Lately I've found a wealth of encouragement from this Every Day Language Learner post, Language Learning Tip: Using Parallel Texts. I have several books of this type, mostly German (Grimm Märchen, poetry anthologies and collections by Goethe and Rilke), but also a Gàidhlig collection of folk tales and Robert Henryson's The Testament of Cresseid in Middle Scots. Moreover the internet is chalk full of ways to synthesize the concept. In the past, when faced with an intimidating swath of foreign language, I've taken the machete-through-the-jungle approach, with minimal glances at my mother-tongue translation, convinced that the effort of immersion should be assuaged by English as little as possible.
According to Aaron's post, this is not the best way to go about it. He suggests first reading a portion of the text (as much as a single sentence to a whole chapter) in your native language, gaining an understanding of its meaning, and only then taking on a chunk of the target language. This way you spend little if no time looking up individual vocabulary words and have much more contextual or narrative meaning to assign. It also helps clear up idiomatic difficulties and generally keeps you going further longer. This concept has already been at work when I've read sections of the Bible, Harry Potter, or any of the Narnia stories because of my background knowledge.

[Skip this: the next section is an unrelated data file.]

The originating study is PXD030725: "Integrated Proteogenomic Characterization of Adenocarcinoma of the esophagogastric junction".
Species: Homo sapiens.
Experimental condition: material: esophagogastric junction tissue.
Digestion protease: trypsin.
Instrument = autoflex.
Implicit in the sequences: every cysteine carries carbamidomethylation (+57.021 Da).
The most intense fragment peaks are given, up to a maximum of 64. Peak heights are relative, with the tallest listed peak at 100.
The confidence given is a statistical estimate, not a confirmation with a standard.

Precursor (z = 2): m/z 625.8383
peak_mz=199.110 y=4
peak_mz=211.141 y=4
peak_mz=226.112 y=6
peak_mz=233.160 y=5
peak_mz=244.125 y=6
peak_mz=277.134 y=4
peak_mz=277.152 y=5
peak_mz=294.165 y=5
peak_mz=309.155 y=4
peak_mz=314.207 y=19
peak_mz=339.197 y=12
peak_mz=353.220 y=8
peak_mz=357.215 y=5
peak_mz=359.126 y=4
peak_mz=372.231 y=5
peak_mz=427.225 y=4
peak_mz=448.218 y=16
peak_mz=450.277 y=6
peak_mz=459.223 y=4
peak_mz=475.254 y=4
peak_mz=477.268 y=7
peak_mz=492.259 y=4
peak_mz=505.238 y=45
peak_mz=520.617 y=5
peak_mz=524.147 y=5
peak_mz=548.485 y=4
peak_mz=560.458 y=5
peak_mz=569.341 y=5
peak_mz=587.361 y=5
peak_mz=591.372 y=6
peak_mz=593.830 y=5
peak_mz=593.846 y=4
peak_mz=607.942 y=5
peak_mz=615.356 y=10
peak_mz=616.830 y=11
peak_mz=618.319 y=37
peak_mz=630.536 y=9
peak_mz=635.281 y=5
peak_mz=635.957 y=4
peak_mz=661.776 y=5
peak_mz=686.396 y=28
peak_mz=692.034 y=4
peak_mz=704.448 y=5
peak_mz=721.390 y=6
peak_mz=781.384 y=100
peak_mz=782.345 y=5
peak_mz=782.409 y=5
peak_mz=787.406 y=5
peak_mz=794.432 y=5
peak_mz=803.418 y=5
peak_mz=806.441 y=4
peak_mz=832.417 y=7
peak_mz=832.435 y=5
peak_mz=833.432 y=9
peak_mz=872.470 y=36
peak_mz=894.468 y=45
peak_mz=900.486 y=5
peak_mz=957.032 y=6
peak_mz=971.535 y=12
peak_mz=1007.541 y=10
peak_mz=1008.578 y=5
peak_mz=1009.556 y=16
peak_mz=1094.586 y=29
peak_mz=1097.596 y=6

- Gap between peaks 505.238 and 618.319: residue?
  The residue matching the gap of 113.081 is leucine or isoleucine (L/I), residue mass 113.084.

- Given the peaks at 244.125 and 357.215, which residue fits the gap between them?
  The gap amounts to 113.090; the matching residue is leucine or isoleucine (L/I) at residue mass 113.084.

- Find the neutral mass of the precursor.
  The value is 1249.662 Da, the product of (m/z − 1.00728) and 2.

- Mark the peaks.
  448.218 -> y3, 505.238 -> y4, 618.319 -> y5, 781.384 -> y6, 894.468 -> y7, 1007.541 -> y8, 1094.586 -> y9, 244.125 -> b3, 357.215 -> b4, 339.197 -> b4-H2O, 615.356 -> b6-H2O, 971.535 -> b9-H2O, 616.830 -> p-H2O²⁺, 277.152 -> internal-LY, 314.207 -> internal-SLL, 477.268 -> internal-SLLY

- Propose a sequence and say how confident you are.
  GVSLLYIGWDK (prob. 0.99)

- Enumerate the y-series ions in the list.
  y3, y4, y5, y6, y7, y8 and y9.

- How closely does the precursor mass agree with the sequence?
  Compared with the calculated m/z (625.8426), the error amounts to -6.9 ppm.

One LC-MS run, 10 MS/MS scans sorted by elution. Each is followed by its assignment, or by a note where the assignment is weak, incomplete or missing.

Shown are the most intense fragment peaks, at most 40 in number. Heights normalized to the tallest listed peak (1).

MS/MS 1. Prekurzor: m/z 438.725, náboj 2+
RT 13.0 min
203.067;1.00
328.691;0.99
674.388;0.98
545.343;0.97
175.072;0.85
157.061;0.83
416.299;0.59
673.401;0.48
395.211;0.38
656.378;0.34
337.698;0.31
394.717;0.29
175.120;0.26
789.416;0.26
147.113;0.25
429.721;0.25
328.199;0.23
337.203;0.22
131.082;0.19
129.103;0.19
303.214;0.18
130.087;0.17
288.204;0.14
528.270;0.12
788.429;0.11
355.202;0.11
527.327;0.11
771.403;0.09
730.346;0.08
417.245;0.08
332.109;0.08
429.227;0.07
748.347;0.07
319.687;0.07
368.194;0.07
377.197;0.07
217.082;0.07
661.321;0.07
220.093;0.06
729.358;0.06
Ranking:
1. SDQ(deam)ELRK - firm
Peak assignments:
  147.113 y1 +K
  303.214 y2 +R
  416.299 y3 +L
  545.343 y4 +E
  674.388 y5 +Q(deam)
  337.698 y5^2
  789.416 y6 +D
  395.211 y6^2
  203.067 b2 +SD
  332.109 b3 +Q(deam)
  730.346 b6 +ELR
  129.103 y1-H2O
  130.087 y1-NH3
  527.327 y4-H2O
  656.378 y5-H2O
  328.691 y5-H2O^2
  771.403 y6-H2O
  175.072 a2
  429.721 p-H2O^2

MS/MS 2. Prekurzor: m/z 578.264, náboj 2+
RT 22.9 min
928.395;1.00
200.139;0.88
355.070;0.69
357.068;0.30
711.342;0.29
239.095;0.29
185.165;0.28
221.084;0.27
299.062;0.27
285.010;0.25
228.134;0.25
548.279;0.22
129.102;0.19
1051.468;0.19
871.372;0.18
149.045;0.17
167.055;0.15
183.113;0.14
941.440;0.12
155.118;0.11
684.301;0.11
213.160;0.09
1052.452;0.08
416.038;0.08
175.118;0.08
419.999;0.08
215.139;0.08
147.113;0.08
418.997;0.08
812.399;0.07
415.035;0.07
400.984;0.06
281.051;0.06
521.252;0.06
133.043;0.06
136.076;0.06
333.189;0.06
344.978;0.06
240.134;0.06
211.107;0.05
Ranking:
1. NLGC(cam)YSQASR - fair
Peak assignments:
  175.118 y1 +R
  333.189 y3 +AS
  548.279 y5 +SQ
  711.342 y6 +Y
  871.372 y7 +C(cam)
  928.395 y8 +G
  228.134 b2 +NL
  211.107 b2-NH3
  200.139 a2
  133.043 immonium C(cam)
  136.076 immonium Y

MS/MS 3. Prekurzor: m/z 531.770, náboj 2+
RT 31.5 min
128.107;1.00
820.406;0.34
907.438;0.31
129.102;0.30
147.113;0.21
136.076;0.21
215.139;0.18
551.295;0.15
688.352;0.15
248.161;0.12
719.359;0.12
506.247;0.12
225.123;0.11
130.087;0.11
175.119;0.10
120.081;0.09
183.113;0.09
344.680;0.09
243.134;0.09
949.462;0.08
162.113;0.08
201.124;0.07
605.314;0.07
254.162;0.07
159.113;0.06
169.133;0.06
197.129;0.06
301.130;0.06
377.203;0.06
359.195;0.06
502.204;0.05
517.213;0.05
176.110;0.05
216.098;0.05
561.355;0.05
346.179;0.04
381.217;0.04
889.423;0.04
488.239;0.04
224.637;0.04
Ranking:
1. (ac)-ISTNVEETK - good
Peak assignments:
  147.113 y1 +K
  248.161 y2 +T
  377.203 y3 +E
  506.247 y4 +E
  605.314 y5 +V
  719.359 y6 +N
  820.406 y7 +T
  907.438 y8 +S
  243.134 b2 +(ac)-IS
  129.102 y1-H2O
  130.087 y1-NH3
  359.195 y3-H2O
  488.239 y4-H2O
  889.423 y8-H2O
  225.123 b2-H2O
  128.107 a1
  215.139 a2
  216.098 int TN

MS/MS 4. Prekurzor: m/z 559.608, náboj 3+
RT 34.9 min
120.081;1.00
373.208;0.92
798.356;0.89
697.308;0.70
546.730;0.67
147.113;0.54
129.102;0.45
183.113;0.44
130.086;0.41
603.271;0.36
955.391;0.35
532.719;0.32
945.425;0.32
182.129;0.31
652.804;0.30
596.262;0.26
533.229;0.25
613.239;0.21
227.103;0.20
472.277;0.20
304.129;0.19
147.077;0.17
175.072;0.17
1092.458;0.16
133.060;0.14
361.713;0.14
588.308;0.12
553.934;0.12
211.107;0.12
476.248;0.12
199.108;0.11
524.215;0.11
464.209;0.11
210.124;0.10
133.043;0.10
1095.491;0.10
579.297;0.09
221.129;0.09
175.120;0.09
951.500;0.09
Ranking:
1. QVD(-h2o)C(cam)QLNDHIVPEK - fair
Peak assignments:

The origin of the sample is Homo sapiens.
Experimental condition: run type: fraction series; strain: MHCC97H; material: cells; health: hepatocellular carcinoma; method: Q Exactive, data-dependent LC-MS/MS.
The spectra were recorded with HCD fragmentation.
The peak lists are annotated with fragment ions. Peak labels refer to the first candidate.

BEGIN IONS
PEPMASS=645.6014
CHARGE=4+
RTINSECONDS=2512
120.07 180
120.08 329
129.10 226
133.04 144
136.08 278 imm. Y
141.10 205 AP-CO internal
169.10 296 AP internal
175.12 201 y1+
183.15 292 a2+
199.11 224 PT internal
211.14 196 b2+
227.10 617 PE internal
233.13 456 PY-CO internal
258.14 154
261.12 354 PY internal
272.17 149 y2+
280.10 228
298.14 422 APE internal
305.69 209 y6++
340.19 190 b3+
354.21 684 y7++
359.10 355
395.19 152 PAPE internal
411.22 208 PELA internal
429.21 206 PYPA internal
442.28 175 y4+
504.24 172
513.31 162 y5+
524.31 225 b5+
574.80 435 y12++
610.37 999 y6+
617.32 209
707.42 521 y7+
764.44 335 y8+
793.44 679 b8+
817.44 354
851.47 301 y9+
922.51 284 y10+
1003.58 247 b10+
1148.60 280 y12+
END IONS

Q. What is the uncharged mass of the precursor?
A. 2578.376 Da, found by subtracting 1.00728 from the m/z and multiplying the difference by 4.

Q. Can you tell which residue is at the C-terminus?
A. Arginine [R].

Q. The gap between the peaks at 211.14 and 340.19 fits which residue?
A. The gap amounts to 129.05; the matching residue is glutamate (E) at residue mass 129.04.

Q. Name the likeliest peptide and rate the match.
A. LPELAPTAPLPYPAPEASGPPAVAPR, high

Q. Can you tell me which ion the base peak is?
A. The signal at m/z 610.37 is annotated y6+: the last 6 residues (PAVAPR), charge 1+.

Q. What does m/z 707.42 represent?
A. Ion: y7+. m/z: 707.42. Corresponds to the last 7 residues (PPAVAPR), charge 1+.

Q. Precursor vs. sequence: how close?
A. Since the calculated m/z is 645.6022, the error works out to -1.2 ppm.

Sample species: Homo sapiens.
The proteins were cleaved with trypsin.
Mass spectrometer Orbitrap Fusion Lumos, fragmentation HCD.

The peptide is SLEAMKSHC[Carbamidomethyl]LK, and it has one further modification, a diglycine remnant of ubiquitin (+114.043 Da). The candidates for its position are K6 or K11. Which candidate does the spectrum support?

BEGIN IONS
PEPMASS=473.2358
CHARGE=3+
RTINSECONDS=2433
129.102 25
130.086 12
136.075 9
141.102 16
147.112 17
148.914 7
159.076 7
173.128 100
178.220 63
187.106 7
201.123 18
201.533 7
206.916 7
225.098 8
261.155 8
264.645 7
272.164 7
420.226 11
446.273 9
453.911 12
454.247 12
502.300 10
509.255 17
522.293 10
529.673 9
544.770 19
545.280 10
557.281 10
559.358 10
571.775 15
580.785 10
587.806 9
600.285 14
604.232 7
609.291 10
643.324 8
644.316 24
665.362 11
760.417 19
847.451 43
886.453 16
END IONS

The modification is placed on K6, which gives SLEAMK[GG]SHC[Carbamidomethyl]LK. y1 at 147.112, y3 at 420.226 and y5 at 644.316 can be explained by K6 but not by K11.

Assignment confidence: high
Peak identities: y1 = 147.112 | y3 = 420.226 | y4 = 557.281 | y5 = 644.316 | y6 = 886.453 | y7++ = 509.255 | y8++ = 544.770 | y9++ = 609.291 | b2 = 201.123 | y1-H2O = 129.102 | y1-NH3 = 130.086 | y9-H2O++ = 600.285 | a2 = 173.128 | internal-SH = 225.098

Since reading this article, in addition to feeling good about being placed in the "Intermediate" category, I've barreled through no less than four Grimm stories with an extremely high comprehension and retention. I've discovered that this method is much more difficult with poetry given the high level of abstraction and grammatical anomalies (although my dreams seem to be haunted by Klopstock's Das Rosenband). My greatest joy has now been to read Friedrich Motte Fouqué's Undine in English, a fairy tale greatly admired by George MacDonald. I had bought the little yellow copy of the story in German while in Leipzig last year, but have always felt as if I should be much further along in vocabulary before I stumbled through it. Now, having read it once over in my mother tongue, to great satisfaction and joy, I am well equipped to take a stab at it in the original. I hope to use this same idea to get through my languishing copies of stories by Kafka, Ende's Neverending Story, and Goethe's Young Werther.